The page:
More than three-quarters of 100 countries surveyed — home to half the world’s people — do not meet basic standards of budget transparency, according to the International Budget Partnership (IBP), an organization formed within the Center on Budget and Policy Priorities that works with civil society to improve governance and budget systems and reduce poverty worldwide.
IBP yesterday released the Open Budget Survey 2012, the only independent, comparative, and regular measure of budget transparency and accountability around the world. The Survey also found that many governments do not provide sufficient opportunities for citizens and civil society to engage in budget processes.
While the current picture is bleak, budget transparency has improved steadily over the four rounds of the Survey since 2006, and such countries as Honduras, Afghanistan, and Mozambique have made major improvements. These examples show that the commitment of governments — combined with donor interventions, international standards, and civil society pressure — can significantly and rapidly improve budget transparency.
Still, progress has not been as sufficient or as rapid as possible, or as necessary. At the current rate of improvement, it could take decades for all countries to reach a reasonable level of budget transparency. This could mean a generation of wasted resources and missed opportunities.
The Survey’s findings show that quick improvement is possible. For instance, one in six of the budget documents that governments should be publishing are already produced for internal use but withheld from the public. Countries could significantly improve their budget transparency, at little or no cost, merely by posting these documents on their existing websites.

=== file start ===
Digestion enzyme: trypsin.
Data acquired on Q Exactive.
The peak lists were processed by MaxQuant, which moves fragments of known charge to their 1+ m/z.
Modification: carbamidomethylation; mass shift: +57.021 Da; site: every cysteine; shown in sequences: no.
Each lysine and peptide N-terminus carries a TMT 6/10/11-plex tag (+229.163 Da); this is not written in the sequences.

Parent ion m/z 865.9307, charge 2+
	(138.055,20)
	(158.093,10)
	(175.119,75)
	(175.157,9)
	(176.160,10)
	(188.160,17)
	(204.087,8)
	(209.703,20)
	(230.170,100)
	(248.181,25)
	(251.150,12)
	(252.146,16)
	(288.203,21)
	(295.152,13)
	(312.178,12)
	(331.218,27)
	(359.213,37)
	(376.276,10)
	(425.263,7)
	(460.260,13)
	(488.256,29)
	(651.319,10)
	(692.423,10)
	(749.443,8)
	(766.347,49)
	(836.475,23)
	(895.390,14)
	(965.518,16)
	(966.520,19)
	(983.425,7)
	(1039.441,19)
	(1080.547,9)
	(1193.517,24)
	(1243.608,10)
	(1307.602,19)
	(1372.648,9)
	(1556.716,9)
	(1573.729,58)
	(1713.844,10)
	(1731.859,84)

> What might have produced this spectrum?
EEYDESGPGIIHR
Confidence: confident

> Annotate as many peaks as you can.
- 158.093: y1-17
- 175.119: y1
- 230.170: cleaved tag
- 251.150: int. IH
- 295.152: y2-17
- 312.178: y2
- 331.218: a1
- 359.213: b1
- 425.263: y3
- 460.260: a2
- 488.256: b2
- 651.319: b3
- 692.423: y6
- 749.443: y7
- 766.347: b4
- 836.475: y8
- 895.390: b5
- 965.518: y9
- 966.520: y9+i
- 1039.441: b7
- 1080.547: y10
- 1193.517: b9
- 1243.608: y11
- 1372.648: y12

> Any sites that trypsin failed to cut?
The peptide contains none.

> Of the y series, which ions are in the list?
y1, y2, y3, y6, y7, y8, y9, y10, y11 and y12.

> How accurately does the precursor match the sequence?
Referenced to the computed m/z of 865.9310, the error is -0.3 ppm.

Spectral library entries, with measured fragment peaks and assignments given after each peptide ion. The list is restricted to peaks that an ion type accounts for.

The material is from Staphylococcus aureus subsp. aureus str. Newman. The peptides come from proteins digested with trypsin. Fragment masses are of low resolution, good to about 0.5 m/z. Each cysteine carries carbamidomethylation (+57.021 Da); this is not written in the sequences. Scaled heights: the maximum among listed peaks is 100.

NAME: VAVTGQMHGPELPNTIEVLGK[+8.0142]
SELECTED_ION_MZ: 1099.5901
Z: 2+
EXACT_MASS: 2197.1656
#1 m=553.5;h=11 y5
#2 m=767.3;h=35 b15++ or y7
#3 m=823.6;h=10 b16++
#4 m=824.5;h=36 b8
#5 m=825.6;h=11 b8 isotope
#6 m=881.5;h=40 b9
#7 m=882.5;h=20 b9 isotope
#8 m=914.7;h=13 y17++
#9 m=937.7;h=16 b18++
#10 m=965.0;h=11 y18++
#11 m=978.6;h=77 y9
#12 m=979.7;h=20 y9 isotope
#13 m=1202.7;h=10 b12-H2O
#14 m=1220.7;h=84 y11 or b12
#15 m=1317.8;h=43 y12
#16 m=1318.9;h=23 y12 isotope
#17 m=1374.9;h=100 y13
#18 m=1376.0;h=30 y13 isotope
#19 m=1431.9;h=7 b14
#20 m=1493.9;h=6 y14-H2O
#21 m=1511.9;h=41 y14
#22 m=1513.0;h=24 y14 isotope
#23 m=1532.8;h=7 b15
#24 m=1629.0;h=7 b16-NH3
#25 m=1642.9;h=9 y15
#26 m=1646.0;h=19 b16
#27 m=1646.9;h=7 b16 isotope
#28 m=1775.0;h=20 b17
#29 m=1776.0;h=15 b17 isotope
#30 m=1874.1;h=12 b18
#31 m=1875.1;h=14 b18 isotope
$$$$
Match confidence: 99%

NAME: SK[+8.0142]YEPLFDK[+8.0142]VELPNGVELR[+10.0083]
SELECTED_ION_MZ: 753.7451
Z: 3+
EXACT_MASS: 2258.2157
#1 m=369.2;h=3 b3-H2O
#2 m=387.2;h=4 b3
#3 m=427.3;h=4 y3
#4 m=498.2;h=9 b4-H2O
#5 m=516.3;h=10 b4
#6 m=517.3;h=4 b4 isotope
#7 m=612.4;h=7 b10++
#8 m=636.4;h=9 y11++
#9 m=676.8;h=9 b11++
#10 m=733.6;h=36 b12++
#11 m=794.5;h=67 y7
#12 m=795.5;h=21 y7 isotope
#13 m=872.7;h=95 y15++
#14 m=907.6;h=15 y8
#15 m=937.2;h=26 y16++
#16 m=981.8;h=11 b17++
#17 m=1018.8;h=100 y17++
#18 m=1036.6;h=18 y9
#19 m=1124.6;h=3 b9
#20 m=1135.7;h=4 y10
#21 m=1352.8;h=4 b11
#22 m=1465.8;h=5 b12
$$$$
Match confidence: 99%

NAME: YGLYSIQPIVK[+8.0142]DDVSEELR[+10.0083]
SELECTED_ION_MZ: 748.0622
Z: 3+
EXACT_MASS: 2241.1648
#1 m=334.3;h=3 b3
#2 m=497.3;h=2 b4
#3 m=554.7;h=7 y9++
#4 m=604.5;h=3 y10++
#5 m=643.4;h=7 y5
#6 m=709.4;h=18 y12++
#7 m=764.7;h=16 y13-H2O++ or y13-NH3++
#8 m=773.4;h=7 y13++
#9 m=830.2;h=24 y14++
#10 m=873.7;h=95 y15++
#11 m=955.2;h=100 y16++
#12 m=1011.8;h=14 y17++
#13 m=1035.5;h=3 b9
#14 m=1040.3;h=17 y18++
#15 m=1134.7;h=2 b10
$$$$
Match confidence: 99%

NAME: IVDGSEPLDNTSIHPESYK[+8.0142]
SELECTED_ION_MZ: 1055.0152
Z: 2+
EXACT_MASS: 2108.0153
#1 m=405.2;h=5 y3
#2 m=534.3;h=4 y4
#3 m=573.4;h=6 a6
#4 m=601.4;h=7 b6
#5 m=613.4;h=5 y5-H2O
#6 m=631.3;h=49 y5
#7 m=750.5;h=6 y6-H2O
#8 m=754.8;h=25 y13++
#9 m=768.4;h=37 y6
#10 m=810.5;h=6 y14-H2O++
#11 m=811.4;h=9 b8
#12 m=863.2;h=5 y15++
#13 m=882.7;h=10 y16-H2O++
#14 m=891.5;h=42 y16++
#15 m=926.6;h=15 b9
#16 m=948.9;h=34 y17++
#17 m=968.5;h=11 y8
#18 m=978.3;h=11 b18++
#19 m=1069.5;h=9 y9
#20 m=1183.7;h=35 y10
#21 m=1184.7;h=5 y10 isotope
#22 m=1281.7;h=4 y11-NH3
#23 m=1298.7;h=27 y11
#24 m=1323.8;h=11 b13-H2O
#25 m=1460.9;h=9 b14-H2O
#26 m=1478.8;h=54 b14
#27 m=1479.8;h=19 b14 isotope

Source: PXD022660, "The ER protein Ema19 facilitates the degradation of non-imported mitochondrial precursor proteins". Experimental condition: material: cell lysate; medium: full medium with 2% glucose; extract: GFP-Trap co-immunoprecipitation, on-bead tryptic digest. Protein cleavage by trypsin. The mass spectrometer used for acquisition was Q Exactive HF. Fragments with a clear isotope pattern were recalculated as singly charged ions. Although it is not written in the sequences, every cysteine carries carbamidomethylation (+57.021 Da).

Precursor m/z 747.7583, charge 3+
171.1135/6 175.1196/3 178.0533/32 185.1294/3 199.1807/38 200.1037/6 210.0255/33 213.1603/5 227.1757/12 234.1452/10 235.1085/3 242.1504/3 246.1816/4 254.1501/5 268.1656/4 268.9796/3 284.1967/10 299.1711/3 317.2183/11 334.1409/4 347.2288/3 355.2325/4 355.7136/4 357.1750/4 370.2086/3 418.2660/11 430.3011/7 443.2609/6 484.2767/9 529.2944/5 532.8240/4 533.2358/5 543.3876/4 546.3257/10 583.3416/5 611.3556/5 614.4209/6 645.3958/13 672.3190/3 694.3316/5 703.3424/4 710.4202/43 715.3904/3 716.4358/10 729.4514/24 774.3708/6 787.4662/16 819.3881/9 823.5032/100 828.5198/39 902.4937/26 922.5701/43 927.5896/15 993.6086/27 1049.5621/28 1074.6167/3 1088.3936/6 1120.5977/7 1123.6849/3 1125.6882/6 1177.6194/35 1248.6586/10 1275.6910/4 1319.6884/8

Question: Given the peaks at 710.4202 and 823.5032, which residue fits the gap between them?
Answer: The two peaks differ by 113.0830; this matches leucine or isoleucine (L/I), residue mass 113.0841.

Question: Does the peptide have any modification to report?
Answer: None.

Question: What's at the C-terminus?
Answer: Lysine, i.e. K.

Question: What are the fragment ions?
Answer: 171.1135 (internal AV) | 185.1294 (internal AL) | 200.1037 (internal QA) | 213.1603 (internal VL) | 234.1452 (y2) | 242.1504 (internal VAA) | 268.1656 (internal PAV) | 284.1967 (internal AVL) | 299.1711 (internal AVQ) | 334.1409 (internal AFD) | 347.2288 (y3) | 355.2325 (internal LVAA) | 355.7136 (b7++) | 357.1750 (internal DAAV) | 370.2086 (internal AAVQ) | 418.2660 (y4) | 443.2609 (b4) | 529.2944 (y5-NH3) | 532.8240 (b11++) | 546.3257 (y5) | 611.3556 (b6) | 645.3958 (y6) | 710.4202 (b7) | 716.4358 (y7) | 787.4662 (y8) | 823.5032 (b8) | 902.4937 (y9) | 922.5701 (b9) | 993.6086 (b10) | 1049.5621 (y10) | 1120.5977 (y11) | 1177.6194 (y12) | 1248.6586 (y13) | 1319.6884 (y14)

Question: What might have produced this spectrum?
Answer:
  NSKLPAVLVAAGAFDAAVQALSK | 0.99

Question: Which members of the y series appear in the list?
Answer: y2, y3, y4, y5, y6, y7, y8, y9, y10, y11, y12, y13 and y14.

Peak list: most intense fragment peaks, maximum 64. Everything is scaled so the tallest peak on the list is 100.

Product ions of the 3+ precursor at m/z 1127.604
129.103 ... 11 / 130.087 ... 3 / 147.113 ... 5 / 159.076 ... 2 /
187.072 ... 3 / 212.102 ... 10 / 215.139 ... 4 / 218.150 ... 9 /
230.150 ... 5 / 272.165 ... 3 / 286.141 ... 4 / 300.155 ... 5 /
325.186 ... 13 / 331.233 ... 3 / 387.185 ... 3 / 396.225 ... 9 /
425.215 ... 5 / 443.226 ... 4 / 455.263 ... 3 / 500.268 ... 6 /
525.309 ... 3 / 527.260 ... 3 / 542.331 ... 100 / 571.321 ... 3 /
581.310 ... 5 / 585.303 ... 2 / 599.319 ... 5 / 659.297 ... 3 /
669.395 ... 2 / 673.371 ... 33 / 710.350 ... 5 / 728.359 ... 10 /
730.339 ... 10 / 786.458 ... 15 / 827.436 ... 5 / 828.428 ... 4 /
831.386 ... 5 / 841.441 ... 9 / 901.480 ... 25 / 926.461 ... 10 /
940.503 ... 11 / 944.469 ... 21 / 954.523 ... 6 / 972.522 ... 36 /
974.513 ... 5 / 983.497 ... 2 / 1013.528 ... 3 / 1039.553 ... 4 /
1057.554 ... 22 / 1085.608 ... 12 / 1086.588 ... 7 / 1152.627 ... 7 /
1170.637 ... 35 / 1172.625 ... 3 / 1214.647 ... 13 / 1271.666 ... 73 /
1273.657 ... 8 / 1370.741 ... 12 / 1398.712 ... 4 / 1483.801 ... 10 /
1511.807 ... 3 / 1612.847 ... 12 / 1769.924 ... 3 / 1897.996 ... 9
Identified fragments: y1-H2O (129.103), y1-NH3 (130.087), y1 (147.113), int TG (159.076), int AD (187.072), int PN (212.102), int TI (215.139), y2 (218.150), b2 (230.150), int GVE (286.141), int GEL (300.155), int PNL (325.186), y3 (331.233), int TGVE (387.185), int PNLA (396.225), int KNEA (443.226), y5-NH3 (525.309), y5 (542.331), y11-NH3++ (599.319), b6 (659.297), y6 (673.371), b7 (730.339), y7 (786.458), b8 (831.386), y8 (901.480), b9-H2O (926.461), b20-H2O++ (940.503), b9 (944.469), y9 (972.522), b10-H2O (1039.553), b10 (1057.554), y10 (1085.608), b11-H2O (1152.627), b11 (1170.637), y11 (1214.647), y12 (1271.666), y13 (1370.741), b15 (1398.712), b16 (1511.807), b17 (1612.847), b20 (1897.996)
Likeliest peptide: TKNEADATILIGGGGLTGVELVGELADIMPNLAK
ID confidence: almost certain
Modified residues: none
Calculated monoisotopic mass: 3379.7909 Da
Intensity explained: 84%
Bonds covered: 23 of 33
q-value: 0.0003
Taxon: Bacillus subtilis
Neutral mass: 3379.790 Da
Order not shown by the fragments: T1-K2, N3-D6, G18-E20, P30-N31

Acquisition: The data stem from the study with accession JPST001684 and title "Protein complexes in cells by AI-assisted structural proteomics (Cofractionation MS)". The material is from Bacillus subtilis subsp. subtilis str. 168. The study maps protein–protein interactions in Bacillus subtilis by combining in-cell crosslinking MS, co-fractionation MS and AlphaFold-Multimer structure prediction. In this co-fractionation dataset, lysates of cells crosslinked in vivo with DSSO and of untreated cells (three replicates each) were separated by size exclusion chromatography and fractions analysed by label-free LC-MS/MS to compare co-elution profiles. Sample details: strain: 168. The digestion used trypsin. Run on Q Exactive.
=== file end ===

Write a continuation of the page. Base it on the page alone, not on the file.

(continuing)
Even with the dearth of governments providing substantial opportunities for public participation, the Survey identified examples of governments taking innovative and meaningful steps to engage citizens in budget decisions and oversight. These include hotlines for reporting problems with service delivery, public hearings to gather input on proposed budget policies, and efforts to bring communities into audits of public programs. In short, executives, legislatures, and supreme audit institutions all over the world can draw from excellent models.
Good budget practices have been identified and standards have been set. Substantial technical assistance is available. The framework to improve exists. All that’s typically missing, in individual governments, is the political will to act.
Click here to explore the full set of Open Budget Survey data and findings.